I had a successful song in the realm that I did in Eastern Europe called 'Follow You' created with DJ Gromee. I was creating a lot of music with him at the time. I was offered a deal with Sony Music, so I produced a lot of songs with Gromee. When concluding his deal, they wanted to sign me and him because literally all the songs he presented them were songs featuring me. I didn't t see it as a fit for me at the time. Instead, I just made the deal work in a format where I was a featured artist in all the songs he was releasing. You know, it's been a good experience to open up my craft to different demographics. I haven't been to Eastern Europe but I'm looking forward to it one of these days, because the songs are doing amazing out there.

WurlD. Image courtesy of the artist.

And in Africa? What happened?

Honestly, it was being close to home and the fans, because the music came here. I found myself doing lots of collaborations with rappers like Timbaland. All these people make a song, and give me the hook. But I wasn't really connecting with the fans as much as I wanted. No matter how amazing the songs were, listeners really concentrated on Timbaland and the main owners of the songs, so I didn't really feel like I was putting myself out there.

'Show You Off' created the foundation for my vision, I [finally] connected with my fans and supporters around the world. I know who they are because I pay attention, so I started thinking about fusion. I've started fusing my native language, Yoruba, into my songs like I did in "Contagious." I also found an epic spiritual part in the song, that's our culture. My mom prays a lot which inspired one of my singles, "Mother Prayers." It was about finding love and connection with the supporters, and increasing the awareness going on with African music. Personally, I felt that I saw what the world was seeing when it came to African music, and it was just a small portion of what African music was made of. I felt like I had a calling to add a different perspective to the small percentage doing something different and pushing African-inspired music. We still have a lot more to offer to the outside world in terms of arts and music. We are the future because there are a lot of talented people here. It's just about inspiring the new generation to use those talents to create the future world of what Africa is, and bringing technology forward.

WurlD -

"Contagious" was inspired by the sound of Fuji music. Why go that route?

For me the song was paying homage to the culture and the new age sound of African music. I made it very important to tap into certain sounds like Fuji music which is the Juju music, Afrobeats, Apala—and all these sounds are very rich. I learned music outside of Nigeria so I have a different perception than some popular artists in Nigeria. I understand that to push African music forward, you have to fuse it in the most effortless way. We have different native languages that make us communicate in different ways, including English.

I intentionally wanted to tap into that sound, opening up people's minds to seeing that there is more from this continent. Interestingly, the world is open to hearing it. I just wanted to inspire a different range. As a child, my parents made me dance to songs of legends like Shina Peters. When his sound came back to me, I told my producer Shizzi 'lets flip this vibe,' switch it to see the reaction because it sounded really amazing, It took us a while to make it because I didn't want to feel like I rushed it, I wanted the lyrics to look like I was talking about the right thing but the rhythm is rhythm, that's how it came about and the other elements were amazing.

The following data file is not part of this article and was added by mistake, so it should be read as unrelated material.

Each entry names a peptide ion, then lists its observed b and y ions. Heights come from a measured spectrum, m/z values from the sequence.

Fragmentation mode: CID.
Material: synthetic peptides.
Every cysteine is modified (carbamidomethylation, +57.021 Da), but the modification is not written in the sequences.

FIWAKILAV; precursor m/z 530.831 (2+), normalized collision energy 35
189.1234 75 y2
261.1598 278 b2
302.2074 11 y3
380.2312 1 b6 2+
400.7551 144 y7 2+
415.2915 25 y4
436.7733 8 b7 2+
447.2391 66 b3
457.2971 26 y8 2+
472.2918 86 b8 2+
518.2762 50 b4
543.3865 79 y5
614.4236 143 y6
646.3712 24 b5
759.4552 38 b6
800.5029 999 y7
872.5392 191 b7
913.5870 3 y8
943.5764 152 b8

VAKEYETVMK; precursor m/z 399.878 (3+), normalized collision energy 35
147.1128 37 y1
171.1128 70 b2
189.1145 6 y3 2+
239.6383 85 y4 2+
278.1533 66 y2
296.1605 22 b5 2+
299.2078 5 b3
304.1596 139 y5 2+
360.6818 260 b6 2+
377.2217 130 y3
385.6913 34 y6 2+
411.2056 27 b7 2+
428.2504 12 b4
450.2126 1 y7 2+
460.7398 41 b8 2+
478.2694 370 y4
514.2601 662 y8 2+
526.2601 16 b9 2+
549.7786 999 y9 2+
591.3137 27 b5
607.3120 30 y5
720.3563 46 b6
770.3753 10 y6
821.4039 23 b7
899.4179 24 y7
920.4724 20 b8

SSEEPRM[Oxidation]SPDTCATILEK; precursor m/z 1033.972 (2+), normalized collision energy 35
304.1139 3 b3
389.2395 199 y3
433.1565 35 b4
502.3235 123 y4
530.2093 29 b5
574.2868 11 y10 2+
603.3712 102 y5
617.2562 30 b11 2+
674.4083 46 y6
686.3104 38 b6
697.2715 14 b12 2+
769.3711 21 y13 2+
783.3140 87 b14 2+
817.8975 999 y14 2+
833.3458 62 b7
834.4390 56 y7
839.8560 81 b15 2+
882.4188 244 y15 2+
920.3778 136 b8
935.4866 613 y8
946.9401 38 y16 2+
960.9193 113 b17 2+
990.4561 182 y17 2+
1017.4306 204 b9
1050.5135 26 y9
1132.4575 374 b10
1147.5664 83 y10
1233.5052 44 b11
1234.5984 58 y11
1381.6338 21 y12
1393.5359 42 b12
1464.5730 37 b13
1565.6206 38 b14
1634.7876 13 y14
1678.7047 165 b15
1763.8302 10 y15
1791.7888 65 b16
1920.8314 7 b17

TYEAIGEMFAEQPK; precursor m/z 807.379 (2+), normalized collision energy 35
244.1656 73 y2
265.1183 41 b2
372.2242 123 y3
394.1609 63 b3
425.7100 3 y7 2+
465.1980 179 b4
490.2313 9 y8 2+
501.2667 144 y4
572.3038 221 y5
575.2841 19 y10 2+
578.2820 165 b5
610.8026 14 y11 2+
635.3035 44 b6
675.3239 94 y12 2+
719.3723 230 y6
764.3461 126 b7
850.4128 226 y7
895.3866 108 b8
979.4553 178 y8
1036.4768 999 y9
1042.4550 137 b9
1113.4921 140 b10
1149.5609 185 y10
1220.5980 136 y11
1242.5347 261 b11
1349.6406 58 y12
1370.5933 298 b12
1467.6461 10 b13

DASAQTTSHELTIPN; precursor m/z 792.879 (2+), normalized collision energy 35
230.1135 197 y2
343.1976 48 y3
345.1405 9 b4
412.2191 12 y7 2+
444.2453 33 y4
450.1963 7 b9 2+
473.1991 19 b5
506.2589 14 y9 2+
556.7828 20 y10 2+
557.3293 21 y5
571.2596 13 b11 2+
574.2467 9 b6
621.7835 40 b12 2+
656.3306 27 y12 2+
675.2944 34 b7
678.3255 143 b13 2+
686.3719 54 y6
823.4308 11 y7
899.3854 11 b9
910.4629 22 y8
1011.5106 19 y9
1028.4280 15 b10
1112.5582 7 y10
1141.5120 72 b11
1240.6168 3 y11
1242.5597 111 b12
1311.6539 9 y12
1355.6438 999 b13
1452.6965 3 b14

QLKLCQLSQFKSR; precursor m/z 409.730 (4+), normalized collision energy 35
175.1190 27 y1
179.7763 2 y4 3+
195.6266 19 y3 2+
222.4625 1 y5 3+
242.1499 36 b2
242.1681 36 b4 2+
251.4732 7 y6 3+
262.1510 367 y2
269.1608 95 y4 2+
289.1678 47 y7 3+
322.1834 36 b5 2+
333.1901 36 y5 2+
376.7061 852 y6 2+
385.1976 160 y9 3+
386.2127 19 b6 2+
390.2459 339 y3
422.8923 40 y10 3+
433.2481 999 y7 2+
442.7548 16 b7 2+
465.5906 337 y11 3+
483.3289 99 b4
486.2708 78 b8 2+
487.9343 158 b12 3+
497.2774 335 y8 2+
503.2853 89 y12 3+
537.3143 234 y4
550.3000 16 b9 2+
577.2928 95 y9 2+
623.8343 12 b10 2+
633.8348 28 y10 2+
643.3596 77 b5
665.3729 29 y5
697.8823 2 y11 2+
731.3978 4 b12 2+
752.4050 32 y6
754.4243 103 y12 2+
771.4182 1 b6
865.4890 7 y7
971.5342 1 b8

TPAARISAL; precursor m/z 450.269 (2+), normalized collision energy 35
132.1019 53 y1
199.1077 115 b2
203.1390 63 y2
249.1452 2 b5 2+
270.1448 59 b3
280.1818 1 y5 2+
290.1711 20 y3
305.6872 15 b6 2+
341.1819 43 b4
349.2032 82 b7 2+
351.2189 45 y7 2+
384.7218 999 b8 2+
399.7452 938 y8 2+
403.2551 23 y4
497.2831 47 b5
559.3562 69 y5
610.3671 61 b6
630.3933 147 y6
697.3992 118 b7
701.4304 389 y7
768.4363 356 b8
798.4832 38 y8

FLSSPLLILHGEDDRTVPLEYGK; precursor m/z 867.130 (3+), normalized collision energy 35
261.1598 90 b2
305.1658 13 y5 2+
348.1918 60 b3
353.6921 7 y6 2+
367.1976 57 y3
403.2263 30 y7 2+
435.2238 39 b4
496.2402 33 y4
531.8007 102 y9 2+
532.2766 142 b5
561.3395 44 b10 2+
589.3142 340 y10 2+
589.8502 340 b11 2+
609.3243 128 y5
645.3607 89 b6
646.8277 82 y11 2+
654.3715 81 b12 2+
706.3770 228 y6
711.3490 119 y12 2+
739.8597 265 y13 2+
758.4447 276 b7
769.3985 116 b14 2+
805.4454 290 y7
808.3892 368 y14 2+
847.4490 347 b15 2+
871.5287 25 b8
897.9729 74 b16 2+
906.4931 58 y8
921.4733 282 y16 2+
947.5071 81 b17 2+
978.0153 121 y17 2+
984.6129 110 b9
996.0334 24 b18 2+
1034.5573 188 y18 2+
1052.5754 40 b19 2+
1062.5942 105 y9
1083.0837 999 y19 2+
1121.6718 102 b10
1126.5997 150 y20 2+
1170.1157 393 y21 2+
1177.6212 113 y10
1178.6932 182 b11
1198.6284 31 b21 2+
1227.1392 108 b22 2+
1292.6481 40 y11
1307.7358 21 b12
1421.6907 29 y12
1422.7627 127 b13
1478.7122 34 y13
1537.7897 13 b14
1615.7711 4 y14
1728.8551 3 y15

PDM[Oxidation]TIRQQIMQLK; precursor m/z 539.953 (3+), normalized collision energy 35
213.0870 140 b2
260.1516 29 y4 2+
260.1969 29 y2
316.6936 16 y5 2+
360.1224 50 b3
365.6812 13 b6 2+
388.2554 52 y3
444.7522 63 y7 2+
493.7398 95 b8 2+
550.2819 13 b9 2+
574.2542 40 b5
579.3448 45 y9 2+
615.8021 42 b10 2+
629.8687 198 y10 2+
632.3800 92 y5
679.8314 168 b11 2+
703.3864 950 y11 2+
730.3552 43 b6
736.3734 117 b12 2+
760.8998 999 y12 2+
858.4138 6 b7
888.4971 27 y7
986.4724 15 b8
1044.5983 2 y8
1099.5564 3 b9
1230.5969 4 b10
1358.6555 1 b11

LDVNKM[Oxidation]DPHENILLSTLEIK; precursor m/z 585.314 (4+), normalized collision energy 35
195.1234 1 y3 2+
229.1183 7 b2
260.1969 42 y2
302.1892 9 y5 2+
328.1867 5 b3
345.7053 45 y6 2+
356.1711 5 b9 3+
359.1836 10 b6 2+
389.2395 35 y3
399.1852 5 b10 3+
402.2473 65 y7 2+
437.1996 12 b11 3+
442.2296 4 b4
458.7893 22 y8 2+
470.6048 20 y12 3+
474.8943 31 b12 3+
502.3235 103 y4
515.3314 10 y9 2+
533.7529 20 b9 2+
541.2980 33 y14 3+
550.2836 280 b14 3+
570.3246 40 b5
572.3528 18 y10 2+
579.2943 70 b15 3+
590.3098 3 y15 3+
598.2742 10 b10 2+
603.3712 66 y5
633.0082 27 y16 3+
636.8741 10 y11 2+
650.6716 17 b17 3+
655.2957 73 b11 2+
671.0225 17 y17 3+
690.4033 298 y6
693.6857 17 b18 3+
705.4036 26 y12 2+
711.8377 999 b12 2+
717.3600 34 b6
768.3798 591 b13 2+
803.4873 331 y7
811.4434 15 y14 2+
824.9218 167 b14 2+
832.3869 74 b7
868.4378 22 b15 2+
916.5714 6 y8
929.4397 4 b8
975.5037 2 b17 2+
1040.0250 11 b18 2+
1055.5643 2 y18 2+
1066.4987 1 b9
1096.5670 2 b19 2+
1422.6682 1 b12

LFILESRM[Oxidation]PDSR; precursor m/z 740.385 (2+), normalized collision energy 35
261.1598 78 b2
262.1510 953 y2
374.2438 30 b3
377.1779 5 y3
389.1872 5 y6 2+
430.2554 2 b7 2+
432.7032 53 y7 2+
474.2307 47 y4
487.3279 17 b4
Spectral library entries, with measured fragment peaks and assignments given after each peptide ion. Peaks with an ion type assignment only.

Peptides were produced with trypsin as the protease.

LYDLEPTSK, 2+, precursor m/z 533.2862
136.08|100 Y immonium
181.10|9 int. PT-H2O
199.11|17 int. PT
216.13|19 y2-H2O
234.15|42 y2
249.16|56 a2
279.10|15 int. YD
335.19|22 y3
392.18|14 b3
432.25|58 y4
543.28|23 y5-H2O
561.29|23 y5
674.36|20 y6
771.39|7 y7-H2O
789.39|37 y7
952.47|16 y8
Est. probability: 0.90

Is originality in creativity a myth?

Yeah absolutely. Those things that have not been seen before are very difficult to find. I feel like, whatever you see now is a new form of something that already existed before. It was started by someone who just picks it up and polishes it, and turns it into something else, just like how I hope to inspire people just like I have been inspired. We should be constantly learning, we have to be open to learn because it helps creativity.

What is the place of energy, vibe and spirit in art?

Energy is contagious. That's the concept that actually inspired my single. The energy one gets in certain situations, such as. going into a packed room, affects the way one behaves. People go through so many situations everyday and the vibe and energy they get can influence their attitude. My song conveys a happy energy. It's about what people make out of what they do everyday to be happy. I actually got inspired to write the song in Los Angeles seeing the environment and the happy smiles on their faces. The idea just came in, and I was like this 'wow,' happiness is contagious. I decided to communicate that energy to people through my music to lift the spirit of my listeners. I feel like my job is done and I couldn't have made a better choice of the afrobeat sound I used because it makes me feel closer to home.

What is at the core of WurlD?

Giving. Giving back selflessly is all that matters the most. See this building we are in [Universal Music Nigeria offices]. Someone gave us this concept, that's why we are here today. So I'm constantly learning and finding myself. I'm working on a few things involves helping kids in the next few years. I'm hoping I can do it sooner, rather than later. It's all about finding different ways to use my talents and experience to bring influential people together to see how we can strengthen the knowledge of the new generation of kids.

It's called The Lucky Ones Project; it's about helping up more lucky kids. I'm a lucky kid that's why I'm here, I see where I am now, but I'm still motivated to achieve more. All of this happened because I had parents and family to guide me. There are lots of kids that can't pursue those goals because they have no one or the right tools to compete in this fast evolving technology world. The Lucky Kids Project is about creating more platforms for kids. I'm not trying to change the world. That's impossible. But I can contribute to what some of those amazing people are doing and help from a very selfless place.